Paul writes to the church at Rome, “For everything that was written in the past was written to teach us, so that through endurance and the encouragement of the Scriptures we might have hope” (Rom 15:4). Here Paul refers to the Old Testament scriptures and emphasizes their importance for Christian communities. In 2 Timothy 3:16-17, Paul is referring primarily to the Old Testament scriptures when he writes, “All Scripture is God-breathed and is useful for teaching, rebuking, correcting and training in righteousness, so that the servant of God may be thoroughly equipped for every good work.” The apostle Paul is writing to Timothy, who is a leader in the early Christian church, instructing him concerning the relevance of the Old Testament scriptures to the life and ministry of the church. In Paul’s view, the Old Testament scriptures are the words of God and so does not cease in its relevance. This relevance extends to the present day; however, this is not to say that there are not temporal elements of the Old Testament. Gordon Fee and Douglas Stewart rightly point out that “all of the Old Testament law is still the Word of God for us even though it is not still the command of God to us.” There are Old Testament laws, commands and covenant obligations that were important and vital for the Jews and are not to be applied to the Christian church, but this is not license to ignore the Old Testament because there are also universal and permanent elements that exist within its pages. Martin Davie writes,
The task of the Christian reader of the Old Testament is thus to discern how in any given part of the Old Testament the good that is willed by God for all people at all times and everywhere is revealed in and through what is contingent and to think how this universal good applies to us as Christians today in our own particular contingent historical situation.
Moreover, God wants people to read and understand the Old Testament because he reveals himself through it. A robust doctrine of God is developed throughout the Old Testament revealing his attributes, character and relationship with humanity. This Old Testament theology is the foundation for the New Testament. Readers of the Old Testament encounter many theological themes that continue into the New Testament (i.e. holiness of God, sin of man, sacrifice, reconciliation, redemption, etc.). Thus, the Old Testament prepares readers for the New Testament. The New Testament was never meant to stand alone because the doctrines presented therein are supplemental and complementary to the doctrines in the Old Testament. “Christianity is incomprehensible without Judaism, and the authenticity of the Second Testament depends on its congruity with the First.”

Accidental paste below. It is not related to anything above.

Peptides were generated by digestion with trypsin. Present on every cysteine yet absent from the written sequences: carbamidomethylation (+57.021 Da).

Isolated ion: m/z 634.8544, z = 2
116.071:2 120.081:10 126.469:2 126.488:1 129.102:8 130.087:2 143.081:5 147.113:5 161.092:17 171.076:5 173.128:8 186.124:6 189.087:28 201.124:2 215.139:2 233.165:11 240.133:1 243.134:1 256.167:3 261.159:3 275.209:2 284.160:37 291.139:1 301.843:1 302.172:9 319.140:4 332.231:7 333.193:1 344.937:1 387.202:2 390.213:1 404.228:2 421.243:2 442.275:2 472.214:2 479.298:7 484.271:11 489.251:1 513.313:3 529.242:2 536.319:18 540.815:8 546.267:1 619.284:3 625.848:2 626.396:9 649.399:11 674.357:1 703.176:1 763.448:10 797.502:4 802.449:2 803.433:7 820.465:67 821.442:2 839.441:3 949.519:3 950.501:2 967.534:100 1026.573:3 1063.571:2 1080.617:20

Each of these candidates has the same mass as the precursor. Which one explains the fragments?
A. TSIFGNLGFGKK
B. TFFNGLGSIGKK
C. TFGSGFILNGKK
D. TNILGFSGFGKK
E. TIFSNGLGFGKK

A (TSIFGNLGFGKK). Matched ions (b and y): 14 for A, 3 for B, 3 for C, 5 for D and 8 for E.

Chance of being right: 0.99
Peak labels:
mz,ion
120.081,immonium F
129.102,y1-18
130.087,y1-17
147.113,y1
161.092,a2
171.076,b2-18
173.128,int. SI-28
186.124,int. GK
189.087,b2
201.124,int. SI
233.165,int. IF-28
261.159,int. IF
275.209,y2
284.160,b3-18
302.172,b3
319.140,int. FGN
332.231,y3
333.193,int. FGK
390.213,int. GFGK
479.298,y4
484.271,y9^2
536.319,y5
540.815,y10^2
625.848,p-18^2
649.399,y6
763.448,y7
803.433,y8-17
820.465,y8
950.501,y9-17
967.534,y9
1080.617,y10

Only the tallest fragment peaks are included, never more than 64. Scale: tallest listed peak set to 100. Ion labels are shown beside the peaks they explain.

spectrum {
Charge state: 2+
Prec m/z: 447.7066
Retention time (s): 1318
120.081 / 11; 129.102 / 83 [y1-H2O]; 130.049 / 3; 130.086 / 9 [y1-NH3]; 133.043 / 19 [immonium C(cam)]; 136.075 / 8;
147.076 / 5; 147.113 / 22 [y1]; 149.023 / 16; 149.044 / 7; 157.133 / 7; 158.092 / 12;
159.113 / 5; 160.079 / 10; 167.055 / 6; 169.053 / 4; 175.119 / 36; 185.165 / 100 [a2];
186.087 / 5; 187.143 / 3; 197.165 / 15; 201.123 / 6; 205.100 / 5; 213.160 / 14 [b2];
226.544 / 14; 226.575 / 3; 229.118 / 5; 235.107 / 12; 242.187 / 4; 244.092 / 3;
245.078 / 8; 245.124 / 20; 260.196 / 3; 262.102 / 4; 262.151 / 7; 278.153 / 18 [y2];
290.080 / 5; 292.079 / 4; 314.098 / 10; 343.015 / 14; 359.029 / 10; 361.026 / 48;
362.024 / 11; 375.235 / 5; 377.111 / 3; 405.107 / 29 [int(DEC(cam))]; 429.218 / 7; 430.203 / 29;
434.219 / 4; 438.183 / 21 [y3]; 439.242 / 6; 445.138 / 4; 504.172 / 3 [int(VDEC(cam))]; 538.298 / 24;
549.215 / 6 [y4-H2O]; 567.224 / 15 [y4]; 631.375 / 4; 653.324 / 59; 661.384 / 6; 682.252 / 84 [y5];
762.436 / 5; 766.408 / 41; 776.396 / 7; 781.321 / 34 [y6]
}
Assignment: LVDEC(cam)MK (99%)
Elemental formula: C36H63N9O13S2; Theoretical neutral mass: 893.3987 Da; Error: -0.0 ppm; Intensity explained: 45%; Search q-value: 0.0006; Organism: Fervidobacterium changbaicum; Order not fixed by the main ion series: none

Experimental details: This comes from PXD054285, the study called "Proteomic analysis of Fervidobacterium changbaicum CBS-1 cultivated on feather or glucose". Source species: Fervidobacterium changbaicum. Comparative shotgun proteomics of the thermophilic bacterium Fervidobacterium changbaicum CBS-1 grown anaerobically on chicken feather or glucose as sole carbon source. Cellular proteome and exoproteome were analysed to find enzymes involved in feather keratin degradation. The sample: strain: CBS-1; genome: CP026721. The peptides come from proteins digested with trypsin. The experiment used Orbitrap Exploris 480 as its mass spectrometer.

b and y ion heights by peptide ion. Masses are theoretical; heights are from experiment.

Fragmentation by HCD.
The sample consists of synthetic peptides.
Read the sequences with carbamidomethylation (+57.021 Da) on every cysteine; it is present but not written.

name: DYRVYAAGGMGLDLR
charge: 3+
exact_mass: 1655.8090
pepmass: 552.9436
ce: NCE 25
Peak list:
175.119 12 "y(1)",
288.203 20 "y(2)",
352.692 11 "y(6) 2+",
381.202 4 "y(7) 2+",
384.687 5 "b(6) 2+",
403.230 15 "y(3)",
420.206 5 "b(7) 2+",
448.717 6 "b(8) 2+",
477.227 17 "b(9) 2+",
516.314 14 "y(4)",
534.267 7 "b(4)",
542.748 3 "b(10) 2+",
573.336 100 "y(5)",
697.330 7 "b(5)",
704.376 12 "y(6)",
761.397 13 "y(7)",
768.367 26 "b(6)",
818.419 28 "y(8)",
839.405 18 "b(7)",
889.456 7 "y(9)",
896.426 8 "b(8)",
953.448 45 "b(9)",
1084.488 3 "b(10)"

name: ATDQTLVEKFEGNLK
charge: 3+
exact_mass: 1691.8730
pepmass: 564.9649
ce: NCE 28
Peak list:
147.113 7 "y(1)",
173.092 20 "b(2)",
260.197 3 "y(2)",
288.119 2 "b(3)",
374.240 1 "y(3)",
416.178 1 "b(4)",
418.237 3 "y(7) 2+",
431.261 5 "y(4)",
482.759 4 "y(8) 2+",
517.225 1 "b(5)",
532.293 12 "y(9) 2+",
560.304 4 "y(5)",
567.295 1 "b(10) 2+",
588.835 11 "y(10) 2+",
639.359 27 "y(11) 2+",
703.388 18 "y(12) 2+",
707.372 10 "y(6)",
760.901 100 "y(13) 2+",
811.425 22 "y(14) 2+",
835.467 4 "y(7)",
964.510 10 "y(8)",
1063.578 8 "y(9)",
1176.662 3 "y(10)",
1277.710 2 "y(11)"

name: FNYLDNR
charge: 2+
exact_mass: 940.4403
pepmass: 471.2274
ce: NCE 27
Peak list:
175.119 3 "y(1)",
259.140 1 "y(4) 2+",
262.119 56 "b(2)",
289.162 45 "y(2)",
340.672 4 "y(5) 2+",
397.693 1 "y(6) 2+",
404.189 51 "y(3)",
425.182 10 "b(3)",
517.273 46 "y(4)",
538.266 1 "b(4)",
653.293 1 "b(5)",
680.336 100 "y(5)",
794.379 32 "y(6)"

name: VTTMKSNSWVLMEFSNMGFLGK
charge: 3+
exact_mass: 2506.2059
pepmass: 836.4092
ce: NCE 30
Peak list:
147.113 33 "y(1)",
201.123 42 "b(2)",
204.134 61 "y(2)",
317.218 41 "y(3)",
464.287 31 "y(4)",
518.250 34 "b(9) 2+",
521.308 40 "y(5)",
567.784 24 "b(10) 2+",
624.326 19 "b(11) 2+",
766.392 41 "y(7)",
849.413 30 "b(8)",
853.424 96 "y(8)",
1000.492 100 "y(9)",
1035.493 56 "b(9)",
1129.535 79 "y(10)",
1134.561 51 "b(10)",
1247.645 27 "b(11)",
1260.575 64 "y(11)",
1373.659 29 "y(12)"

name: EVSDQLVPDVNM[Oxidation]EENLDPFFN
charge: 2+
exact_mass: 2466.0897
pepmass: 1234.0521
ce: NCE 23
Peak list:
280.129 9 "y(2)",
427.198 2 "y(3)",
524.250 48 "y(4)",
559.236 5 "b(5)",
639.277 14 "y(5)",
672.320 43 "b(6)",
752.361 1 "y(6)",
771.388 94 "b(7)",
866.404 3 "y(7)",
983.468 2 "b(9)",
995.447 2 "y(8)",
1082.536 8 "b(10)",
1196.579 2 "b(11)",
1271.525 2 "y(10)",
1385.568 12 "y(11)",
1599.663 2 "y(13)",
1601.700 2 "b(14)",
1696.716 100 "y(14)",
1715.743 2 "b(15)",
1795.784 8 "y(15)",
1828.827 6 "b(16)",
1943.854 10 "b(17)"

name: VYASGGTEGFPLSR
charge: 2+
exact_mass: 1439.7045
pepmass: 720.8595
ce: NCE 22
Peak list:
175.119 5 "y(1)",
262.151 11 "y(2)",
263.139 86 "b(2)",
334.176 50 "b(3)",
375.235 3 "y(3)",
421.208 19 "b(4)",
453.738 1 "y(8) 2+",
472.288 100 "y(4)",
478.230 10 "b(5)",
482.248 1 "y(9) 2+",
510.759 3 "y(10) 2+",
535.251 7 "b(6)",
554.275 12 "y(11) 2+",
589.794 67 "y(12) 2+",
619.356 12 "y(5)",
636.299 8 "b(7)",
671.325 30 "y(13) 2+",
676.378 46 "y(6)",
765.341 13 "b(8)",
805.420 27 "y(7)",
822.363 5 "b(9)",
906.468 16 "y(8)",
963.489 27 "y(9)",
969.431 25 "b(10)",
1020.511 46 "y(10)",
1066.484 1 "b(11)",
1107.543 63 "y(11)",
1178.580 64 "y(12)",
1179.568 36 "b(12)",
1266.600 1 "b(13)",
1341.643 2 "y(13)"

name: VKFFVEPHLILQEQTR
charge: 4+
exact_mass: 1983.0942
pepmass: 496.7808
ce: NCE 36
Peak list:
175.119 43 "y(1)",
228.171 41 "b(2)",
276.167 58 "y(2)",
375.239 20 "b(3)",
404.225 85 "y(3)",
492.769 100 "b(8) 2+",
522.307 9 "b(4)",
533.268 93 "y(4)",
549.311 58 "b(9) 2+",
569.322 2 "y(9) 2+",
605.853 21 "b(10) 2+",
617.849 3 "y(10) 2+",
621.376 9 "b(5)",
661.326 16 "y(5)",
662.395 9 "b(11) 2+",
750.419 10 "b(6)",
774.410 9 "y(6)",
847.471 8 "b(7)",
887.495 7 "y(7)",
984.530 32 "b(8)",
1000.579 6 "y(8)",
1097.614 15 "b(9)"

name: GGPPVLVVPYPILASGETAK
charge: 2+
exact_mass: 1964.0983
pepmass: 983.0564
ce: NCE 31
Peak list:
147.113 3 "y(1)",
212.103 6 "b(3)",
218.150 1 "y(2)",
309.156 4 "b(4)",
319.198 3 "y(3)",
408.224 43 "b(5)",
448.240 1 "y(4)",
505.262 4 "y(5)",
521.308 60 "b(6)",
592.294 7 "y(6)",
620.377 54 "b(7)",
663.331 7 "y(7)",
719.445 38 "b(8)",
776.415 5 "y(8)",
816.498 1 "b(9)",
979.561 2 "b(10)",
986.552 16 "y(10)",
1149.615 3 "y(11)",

Another response addressing the relevance of the Old Testament for Christians is christological in nature. Jesus states, “Do not think that I have come to abolish the law or the prophets; I have not come to abolish them but to fulfill them. I tell you the truth, until heaven and earth disappear, not the smallest letter, not the least stroke of the pen, will by any means disappear from the law until everything is accomplished” (Matt 5:17-18 NIV). Also, Jesus comments to the Jewish teachers of his day, “You study the Scriptures diligently because you think that in them you have eternal life. These are the very Scriptures that testify about me” (John 5:39 NIV). The Old Testament is a collection of writings that are filled with prophecies about a future messiah. From beginning to end (Gen 3:15 to Mal 4:1) the Old Testament points to the life and ministry of Christ. The early Christian church regularly set their focus on the Old Testament prophecies concerning the Christ in order to understand God’s salvation in light of Jesus’ life and ministry. They found that Jesus fulfilled all the unfilled messianic prophecies and satisfied all the unsatisfied longings for redemption.
In order to have a proper Christology in the present day, individuals should heed the words of Jesus and follow the example of the early church and turn to the Old Testament. A better understanding of the messianic promises located in the Old Testament will help Christians better appreciate all that Jesus achieved in his life and ministry. The apostle Paul explains to the church at Corinth that the Israelites have a veil over their hearts concerning to the deeper truths of God within the Hebrew Scriptures, but for those who are in Christ the veil has been lifted and the Holy Spirit leads them into all truth, and they are set free being transformed into the likeness of Christ (2 Cor 3:13-16). Therefore, Christians should take advantage of this removing of the veil from their hearts and explore the Old Testament to the glory of God.
[1 Gordon D. Fee and Douglas K. Stuart, How to Read the Bible for All Its Worth: a Guide to Understanding the Bible (G.K. Hall, 1993), 153.  Martin Davie, Our Inheritance of Faith: a Commentary on the Thirty Nine Articles (Gilead Books Publ., 2013), 278.  W. H. Griffith Thomas. The Principles of Theology: an Introduction to the Thirty-Nine Articles (Wipf and Stock, 2005), 141.  Ibid., 136.